Report urges Norfolk councillors to consider tax rise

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County councillors have been urged to raise their portion of the council tax in order to meet a bigger than expected financial shortfall.

Work to set Norfolk County Council’s budget for the 2015-16 financial year will begin at a meeting of the authority’s policy and resources committee this Friday, September 5.

But, ahead of the meeting, a report from officers has warned that millions of pounds of additional money will have to be found in order to plug an even wider funding gap than previously feared.

The report predicts the county will face a £17.5 million financial shortfall next year, almost £4 million bigger than forecast when the budget for the current financial year was agreed in February.

And it goes on: “Given the stark financial position and potential impact of further funding cuts on some services, one possibility members may wish to consider or consult upon is that of levying a Council Tax increase where the additional income is allocated specifically to a particular service.”

The council said that such a move would be the first rise it has imposed for five years.

And a public consultation on how to meet the financial challenge is also set to be launched this week.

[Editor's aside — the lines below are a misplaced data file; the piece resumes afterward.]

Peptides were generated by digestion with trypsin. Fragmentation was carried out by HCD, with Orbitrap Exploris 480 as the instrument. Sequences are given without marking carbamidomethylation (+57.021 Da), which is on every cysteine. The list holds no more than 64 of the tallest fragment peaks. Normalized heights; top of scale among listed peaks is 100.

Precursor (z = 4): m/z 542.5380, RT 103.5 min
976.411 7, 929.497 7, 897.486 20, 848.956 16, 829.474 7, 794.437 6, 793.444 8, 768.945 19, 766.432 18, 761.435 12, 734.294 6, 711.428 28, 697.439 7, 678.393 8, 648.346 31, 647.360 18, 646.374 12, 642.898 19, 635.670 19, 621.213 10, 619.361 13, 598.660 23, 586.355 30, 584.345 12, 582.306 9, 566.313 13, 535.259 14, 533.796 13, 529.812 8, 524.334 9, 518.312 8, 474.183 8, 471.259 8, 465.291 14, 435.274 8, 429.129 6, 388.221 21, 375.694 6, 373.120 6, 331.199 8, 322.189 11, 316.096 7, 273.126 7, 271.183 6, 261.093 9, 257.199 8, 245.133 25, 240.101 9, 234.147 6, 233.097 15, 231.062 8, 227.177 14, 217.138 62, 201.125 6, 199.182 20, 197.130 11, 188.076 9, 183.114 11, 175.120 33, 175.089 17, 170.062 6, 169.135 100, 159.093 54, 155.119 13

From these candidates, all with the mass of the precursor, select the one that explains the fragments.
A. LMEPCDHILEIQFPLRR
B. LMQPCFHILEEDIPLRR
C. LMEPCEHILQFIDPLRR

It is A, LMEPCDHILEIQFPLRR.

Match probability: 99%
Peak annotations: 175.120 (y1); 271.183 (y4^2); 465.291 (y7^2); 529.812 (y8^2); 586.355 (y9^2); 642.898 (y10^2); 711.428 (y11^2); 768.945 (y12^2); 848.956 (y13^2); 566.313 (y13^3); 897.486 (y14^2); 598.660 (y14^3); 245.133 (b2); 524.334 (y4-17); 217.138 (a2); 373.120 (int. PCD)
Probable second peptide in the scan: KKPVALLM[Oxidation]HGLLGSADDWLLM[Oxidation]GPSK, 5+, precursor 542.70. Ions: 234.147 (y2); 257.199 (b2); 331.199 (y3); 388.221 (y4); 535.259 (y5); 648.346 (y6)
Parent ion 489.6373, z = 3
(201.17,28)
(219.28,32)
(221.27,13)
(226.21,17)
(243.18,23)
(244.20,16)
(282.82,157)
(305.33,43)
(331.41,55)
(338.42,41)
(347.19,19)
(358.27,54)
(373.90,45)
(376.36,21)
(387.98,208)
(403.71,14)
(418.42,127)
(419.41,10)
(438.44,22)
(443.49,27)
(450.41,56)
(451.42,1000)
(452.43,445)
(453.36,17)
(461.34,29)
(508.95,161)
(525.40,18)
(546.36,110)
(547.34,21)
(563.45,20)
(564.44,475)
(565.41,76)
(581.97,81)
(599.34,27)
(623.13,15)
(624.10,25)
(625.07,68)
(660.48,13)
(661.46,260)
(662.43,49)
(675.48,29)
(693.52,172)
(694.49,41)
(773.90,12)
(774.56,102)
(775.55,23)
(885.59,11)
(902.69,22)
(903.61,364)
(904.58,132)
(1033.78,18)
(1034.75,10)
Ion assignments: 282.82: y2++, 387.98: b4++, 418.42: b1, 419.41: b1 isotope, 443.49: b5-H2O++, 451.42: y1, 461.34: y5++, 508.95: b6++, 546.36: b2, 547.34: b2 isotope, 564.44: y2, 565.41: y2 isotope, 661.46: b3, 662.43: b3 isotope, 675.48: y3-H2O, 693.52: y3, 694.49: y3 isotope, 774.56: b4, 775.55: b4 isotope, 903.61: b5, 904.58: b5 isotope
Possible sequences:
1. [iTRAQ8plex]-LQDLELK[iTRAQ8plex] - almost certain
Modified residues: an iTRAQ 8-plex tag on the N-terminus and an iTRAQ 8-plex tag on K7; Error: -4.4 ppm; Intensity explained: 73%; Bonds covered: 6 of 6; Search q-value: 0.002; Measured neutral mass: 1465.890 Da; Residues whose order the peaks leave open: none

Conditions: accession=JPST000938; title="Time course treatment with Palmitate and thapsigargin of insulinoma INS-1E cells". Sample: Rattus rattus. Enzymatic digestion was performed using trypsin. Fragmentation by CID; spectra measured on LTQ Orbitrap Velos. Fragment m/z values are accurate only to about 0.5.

Council leader George Nobbs said the authority was having to consider the move because of the continuing pressure placed upon it from central government.

He said: “We are continually given more duties and functions to perform, with less and less money to do so. We are having to find more potential savings than we would have liked because of these continuing pressures.

“The £17.5m potential shortfall next year represents our best estimate of what we need to find and still give ourselves some headroom for making choices.”

Mr Nobbs said that, while he respected the fact that some members had pledged to oppose any increases in council tax at the 2013 elections, the time had come to consider a tax rise for specific services.

He added: “Obviously children’s services comes to mind, but people will have their own priorities, and I have an open mind at this time. I believe the public may now be more willing to consider this than we give them credit for.”